Pinsker: What would it look like for a white affluent parent to make a choice not to give their children “the best”? Is it a matter of not calling the school to get the best math teacher? Or is there a more proactive thing a parent might be able to do?
Hagerman: I think part of it is how we choose to define “the best.” Some of the parents in my book, they rejected the idea that their child needed to be in all the AP classes. They valued other elements of their children’s personalities, such as their concerns about ethics or fairness or social justice. There were a handful of parents in my study who resisted having a separate track for AP students, for example, which can sometimes be a segregating force within schools.
There were also affluent parents who were very much opposed to having police officers in schools, and they were using their position of influence in the community to try to get the police officers out of there. Maybe others would be aware of their own presence at PTA meetings, making sure they’re not dominating them and making sure they’re not putting their own agenda ahead of their peers’ agendas. I’m not sure that I saw tons of behavior like that, but I certainly saw moments where some of the families were concerned more about the collective than their own kid.
White privilege, quantified
Pinsker: Some parents in the book seemed to think of diversity as something that could be let in selectively, to teach certain lessons to their kids. This came up with a lot of parents’ decisions to send their kids to public schools, which were more diverse than the private ones. Can you talk about how, for a lot of affluent white parents, diversity is something that can be toggled on and off as they please?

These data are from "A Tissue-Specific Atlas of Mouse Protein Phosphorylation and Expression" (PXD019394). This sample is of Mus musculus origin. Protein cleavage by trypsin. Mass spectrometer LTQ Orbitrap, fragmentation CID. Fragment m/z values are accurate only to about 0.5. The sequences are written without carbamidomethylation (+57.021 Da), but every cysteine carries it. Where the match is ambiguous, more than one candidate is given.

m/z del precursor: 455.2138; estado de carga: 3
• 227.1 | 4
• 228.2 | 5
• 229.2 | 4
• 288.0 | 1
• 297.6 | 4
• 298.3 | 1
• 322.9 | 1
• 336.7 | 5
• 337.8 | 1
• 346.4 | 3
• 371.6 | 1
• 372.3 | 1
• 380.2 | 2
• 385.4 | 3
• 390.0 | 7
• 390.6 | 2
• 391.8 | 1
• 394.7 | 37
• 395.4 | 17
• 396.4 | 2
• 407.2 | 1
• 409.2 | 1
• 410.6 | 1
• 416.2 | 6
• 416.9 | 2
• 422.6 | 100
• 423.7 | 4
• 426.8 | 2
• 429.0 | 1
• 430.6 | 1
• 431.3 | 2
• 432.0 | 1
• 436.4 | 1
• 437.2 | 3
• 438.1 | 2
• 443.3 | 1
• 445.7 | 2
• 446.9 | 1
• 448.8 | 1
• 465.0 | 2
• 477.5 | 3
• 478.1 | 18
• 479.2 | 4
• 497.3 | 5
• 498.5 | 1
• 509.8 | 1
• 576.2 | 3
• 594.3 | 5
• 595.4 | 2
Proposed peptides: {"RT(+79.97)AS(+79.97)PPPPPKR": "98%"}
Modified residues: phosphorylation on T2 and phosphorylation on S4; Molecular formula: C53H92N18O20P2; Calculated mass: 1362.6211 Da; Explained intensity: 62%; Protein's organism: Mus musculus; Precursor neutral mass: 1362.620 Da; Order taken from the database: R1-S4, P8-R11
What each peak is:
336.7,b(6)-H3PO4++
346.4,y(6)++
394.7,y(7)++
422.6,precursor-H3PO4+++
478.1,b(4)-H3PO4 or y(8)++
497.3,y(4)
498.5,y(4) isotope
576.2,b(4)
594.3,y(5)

Hagerman: I think the best example is when these two parents decided to pull one of their children out of a public school after a racist incident there. There was a lot of turmoil, and when things basically got too challenging, they just picked their kid up and took him to a different school, a private school. And the ability to do that was not only a reflection of their economic privilege—they had the resources to suddenly, mid–school year, send their kid to an expensive private school—but also a reflection of racial privilege in that you can somehow escape racism when you want to as a white person. Certainly that’s not the case for people of color.
Pinsker: So far we’ve talked about how white parents shape their children’s views on race. But a big theme of the book is that kids themselves actively contribute to the formation of racist beliefs. How does that work?
Hagerman: One of the things I was really struck by was how frequently some of these children used the phrase That’s racist or You’re racist. They were using this word in contexts that had nothing to do with race: They were playing chess, and they would talk about what color chess pieces they wanted to have, and then one of them would say, “Oh, that’s racist”—so things that had to do with colors, but also sometimes just out of the blue, instead of saying, “That’s stupid.” These kids have taken this phrase, That’s racist, and inverted it in a way such that it’s become meaningless.